There is a fair amount of discussion and disagreement on this topic, but the simplest answer to this question is, “it depends.” The length of a contracting relationship is contingent on so many variables, including the complexity of the agreement, as well as the resources and investment at stake. In a vast number of business transactions, these agreements last between two to five years. Although there is no hard and fast rule with respect to the optimal contract duration, there are several things to take into consideration when deciding on this matter.
Perhaps the most significant factor affecting the duration of a contracting relationship relates to the timeframe needed for both sides to perform their contractually stipulated obligations. Although parties tend to be optimistic in the beginning and often want performance to occur as soon as possible, this frequently creates an unrealistic, onerous burden on one or both sides. And, in many cases, it is this impatience that causes so many contract disputes to arise, as parties are set up to fail when the contract imposes an unrealistic timeframe.
Thus, during contract negotiations and drafting, it is important for the parties to consider the appropriate length of time that each side will need to perform and must remember that tight turn arounds will hinder full and satisfactory performance. Ideally, the drafting team should consult with the management team to assess the availability of resources and ability to comply with the agreed upon duration. By figuring this out ahead of time, the appropriate adjustments can be made before the agreement is finalized.
Flexibility Built In
In most cases, the contract will likely need to include the timeframe selected plus several more months added on to that estimate, and maybe even an extra year for extremely intricate deals. This helps to ensure some level of flexibility for the contract’s duration. In addition, the parties can try to stagger deadlines so that a delay in one step does not cause a series of subsequent delays, thereby disrupting the contract length completely.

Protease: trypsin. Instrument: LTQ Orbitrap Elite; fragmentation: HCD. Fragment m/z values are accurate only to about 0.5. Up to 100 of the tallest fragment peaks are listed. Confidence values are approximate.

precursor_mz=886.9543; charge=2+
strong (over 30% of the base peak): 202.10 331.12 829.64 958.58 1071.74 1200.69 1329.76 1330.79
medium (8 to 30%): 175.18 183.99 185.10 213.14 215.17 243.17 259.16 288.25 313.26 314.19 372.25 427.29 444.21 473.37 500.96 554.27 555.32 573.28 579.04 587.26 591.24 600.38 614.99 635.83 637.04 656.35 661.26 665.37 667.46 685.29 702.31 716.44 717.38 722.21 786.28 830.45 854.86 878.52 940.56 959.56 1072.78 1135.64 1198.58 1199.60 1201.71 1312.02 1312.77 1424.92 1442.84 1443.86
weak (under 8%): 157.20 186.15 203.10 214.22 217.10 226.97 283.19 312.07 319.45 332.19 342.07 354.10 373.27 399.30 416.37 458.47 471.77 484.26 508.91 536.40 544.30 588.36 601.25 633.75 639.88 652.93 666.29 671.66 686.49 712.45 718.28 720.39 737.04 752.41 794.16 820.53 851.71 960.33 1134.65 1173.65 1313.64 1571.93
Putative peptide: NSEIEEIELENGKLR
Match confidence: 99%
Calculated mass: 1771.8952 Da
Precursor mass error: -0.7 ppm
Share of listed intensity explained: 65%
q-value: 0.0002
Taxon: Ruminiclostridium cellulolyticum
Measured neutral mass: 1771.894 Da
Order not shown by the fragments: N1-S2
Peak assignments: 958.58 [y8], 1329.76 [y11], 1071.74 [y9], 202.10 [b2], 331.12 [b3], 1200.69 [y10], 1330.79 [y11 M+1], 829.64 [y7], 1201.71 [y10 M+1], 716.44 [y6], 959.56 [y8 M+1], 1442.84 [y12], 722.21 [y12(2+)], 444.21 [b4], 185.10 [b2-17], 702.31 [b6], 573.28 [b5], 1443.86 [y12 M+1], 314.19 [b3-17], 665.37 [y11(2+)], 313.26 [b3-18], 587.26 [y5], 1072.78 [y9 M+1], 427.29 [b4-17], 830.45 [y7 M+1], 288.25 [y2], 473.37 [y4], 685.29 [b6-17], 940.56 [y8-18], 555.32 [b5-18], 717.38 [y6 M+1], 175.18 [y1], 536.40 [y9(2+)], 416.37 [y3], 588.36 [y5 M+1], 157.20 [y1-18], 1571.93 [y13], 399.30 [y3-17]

And, the parties must ensure that there is sufficient time built in for decisions relating to renewals or termination. It may seem counterintuitive to allow for flexibility in a contract, which generally requires strict enforcement and rigidity, but with the right foresight and advance planning it is both possible and advantageous.
Clauses Outlining Additional Adjustments
Things happen, circumstances change, and natural disasters sometimes occur, all of which can disrupt shipments or impact business transactions in some way. Regardless of whether the issue that arises is man-made, company-made, or nature-made, a solid contract will include provisions that explain how the parties can or will negotiate any necessary changes to the duration. It simply is not possible to stubbornly insist on the fulfillment of terms that were made years prior given that change is inevitable.
The goal should be to think about these possibilities from the outset and seek to build in measures to allow for occasional adjustments to the contract, avoiding a complete breakdown and subsequently resorting to legal redress.
The Buyer's Guide to Contract Management Software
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Contracting: Understanding the Buyer's Perspective